Everything You Need to Know About Seasonal Affective Disorder

You can't always heal your SAD.

If you feel an unexplained loss of interest in everything around you as late fall turns into winter each year, you might have more than just a case of the holiday blues — you may be suffering from a form of depression called Seasonal Affective Disorder (SAD).


Don’t worry, though, you’re not alone. At least 10 million Americans are affected by SAD, and it’s a condition we see often at Arlington Family Practice in Arlington, Massachusetts. If you suffer from SAD, we want to do everything we can to help you manage your condition so you can thrive even during the winter months.


Here’s what you need to know about Seasonal Affective Disorder:

What causes SAD?

Once the late fall and early winter months hit, you notice one major change: Darkness begins to fall earlier and earlier, meaning less and less daylight each day. It also means you experience more darkness, which stimulates the production of melatonin in your body. As your melatonin levels increase, you may feel sleepier and more lethargic.


People with SAD can also sometimes have lower levels of serotonin, a neurotransmitter that affects your mood. They may produce less vitamin D than others when they’re exposed to sunlight (insufficient vitamin D is linked to symptoms of depression).


SAD usually affects men and women equally. If you have a family history of depression, you may be more likely to develop SAD, and it also occurs more frequently the farther away from the equator you go.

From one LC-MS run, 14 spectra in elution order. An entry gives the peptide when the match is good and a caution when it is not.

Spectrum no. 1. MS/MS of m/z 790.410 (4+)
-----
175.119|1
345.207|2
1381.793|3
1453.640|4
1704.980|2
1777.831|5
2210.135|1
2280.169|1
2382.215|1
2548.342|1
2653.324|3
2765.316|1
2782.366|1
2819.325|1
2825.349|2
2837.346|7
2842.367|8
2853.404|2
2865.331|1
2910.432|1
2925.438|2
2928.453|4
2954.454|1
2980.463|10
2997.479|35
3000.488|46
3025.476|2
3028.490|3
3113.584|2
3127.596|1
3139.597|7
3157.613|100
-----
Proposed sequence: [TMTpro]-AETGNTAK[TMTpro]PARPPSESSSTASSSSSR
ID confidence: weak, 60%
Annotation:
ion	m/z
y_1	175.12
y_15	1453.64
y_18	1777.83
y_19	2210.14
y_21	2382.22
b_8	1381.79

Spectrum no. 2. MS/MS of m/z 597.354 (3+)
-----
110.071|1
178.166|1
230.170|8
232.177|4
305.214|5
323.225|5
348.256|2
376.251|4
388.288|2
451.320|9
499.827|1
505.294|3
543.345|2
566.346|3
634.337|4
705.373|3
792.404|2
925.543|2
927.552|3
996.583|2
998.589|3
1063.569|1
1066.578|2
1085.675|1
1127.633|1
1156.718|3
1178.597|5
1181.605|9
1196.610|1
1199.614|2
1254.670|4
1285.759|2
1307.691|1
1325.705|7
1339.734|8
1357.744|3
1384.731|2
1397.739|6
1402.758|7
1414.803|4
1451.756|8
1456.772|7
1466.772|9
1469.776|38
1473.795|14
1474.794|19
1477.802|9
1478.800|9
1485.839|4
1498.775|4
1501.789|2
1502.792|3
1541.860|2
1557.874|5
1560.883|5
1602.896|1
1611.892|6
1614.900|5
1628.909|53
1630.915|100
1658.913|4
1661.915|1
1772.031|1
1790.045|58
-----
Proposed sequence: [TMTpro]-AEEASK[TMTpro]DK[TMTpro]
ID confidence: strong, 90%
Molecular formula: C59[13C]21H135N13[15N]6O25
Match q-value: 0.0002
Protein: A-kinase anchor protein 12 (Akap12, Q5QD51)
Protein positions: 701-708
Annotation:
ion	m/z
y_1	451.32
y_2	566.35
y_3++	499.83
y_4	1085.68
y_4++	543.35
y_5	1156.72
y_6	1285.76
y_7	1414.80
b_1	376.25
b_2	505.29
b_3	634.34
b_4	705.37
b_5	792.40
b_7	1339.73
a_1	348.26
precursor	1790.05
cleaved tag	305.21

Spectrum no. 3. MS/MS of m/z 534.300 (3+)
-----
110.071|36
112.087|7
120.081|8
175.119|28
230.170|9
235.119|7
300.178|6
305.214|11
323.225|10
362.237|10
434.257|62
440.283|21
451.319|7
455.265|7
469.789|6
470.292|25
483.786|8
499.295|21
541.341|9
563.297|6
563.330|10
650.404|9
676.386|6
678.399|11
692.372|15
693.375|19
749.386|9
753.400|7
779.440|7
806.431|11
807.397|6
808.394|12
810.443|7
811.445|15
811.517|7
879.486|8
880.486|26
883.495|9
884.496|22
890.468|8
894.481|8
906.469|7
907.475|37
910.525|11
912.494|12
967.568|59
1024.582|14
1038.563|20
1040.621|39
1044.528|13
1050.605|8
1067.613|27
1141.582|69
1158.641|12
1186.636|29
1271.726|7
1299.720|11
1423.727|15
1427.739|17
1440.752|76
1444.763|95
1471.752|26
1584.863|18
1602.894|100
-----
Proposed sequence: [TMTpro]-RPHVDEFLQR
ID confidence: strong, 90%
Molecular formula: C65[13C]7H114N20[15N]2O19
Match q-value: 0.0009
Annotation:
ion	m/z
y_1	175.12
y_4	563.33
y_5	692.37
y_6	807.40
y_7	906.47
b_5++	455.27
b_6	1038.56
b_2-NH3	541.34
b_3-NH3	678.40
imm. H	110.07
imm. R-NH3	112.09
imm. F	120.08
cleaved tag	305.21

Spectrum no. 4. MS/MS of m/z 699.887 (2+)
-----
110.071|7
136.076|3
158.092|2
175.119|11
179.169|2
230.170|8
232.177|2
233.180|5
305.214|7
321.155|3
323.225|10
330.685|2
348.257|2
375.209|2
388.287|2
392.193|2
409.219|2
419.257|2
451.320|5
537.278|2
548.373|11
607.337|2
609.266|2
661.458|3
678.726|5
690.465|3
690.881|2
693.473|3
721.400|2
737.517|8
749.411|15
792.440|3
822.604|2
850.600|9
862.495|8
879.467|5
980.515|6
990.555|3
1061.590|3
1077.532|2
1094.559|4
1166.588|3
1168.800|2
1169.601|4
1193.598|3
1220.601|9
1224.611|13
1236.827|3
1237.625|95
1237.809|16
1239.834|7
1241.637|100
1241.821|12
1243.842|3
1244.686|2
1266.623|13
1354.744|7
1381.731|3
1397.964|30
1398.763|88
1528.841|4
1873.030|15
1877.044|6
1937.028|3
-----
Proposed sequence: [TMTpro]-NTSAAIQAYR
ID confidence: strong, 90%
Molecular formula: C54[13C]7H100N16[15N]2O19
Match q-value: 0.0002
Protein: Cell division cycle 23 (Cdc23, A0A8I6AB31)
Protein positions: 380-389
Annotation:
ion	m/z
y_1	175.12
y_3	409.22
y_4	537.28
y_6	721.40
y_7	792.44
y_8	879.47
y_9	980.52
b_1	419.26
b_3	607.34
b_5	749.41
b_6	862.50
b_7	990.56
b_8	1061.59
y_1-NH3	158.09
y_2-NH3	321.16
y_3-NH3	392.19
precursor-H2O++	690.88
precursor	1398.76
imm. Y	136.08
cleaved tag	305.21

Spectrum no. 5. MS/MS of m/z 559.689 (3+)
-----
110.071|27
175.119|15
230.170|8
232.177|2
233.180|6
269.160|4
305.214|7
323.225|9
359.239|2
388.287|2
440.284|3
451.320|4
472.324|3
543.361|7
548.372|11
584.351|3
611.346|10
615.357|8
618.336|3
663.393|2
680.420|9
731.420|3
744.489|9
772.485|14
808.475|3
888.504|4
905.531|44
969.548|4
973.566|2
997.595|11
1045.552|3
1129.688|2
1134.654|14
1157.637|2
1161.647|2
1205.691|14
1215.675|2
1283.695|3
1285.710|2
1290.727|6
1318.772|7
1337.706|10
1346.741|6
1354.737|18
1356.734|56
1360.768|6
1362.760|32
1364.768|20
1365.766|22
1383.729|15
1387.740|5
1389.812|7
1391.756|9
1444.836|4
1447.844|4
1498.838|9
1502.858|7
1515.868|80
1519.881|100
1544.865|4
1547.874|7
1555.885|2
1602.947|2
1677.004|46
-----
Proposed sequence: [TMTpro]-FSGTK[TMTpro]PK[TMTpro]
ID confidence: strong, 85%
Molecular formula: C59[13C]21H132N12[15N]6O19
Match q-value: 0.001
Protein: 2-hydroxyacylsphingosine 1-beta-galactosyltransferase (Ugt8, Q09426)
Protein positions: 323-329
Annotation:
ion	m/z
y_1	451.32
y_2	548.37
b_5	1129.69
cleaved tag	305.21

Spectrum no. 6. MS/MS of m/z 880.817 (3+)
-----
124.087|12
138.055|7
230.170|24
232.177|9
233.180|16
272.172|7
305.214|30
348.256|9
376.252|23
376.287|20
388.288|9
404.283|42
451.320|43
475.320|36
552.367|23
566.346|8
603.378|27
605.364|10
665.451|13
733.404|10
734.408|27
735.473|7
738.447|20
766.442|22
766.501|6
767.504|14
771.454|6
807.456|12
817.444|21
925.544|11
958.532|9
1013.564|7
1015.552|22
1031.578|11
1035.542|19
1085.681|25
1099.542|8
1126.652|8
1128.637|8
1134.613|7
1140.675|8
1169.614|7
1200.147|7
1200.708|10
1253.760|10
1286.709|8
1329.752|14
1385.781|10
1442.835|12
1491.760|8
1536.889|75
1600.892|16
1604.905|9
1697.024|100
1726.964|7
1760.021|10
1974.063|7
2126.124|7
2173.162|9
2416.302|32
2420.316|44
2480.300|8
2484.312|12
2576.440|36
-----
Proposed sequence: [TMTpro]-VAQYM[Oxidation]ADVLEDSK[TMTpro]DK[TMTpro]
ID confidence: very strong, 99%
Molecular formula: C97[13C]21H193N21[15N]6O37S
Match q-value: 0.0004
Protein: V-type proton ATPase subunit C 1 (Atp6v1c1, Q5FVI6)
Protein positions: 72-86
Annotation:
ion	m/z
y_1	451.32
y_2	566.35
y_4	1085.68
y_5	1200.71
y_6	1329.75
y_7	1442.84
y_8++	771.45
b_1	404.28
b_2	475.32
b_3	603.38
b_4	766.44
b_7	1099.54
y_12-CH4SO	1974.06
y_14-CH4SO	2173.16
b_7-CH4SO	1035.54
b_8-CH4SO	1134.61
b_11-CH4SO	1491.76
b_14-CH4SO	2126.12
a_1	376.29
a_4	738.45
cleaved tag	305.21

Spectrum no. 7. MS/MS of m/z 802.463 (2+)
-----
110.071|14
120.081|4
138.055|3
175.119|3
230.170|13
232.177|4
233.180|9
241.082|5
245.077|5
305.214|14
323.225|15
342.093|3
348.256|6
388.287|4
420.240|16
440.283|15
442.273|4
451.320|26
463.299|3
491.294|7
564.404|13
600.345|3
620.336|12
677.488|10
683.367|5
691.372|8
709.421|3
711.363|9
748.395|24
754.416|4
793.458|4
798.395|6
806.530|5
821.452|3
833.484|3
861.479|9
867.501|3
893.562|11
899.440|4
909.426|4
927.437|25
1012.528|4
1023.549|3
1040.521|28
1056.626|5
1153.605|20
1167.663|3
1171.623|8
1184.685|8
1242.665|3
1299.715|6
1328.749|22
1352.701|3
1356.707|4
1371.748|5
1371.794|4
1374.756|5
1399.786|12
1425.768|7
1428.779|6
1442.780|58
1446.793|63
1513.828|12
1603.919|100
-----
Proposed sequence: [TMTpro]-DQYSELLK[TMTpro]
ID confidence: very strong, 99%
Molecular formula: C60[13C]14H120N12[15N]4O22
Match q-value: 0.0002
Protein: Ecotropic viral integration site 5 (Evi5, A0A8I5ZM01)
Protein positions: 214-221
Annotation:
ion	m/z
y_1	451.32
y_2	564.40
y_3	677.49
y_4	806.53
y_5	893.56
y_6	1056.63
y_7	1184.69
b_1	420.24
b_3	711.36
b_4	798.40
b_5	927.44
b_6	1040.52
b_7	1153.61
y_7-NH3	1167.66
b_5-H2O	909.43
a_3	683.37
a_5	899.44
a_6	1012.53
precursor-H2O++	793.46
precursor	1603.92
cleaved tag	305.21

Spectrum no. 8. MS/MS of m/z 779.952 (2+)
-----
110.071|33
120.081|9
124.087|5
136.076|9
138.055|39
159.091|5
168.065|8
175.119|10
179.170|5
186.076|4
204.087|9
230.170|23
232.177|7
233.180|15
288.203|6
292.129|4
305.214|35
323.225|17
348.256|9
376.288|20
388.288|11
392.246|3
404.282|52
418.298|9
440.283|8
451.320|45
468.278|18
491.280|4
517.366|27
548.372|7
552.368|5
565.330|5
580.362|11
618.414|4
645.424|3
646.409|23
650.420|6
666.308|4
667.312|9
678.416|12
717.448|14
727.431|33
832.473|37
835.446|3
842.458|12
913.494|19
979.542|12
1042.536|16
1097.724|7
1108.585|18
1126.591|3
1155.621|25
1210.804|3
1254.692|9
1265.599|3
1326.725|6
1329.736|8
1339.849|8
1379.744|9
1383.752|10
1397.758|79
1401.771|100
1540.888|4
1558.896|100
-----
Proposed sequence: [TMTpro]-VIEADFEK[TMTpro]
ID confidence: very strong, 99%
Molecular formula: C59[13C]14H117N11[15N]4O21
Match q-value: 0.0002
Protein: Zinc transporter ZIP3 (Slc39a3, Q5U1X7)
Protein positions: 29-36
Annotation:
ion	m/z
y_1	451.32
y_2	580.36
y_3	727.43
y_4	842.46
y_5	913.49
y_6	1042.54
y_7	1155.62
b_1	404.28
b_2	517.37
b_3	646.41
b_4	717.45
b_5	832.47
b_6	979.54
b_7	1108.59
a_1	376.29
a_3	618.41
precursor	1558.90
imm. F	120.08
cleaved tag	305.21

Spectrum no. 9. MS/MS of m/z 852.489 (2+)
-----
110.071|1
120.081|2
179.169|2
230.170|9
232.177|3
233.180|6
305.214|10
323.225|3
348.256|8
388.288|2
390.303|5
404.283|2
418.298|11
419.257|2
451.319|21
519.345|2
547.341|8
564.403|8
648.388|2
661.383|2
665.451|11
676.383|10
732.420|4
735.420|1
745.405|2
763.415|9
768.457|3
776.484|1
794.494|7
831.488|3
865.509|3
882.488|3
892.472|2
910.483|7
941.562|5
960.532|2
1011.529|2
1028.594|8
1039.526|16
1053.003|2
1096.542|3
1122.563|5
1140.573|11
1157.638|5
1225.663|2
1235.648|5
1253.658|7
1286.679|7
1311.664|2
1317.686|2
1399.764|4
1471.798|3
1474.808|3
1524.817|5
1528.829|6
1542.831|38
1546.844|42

What are the symptoms of SAD?

Symptoms of SAD are similar to depression, but if your symptoms disappear when spring comes, that’s a good indication you have SAD rather than continuing depression. Normal symptoms of SAD include:



SAD may also manifest itself socially, with an avoidance of social activities and a desire to be alone.

How can you treat SAD?

One of the most effective treatments for SAD is light therapy. This treatment (also called phototherapy) involves sitting in front of a light box for 30-60 minutes a day. The box mimics natural light and appears to cause enough of a change in your brain chemicals to improve your mood. There are many varieties of light boxes with many features, so talk with your doctor before you buy one to make sure you’re getting just what you need.


While light therapy is usually the best course of action, other treatment options include:



Helpful too are activities that explore the connection between your mind and body, such as yoga, meditation, and music or art therapy.

If you dread the onset of winter every year because of Seasonal Affective Disorder, contact Dr. Ann Morvai and her team at Arlington Family Practice for help. Just call the office or book an appointment online to get started. There’s no sense in facing your condition alone when help is readily available. We’re here for you — call today.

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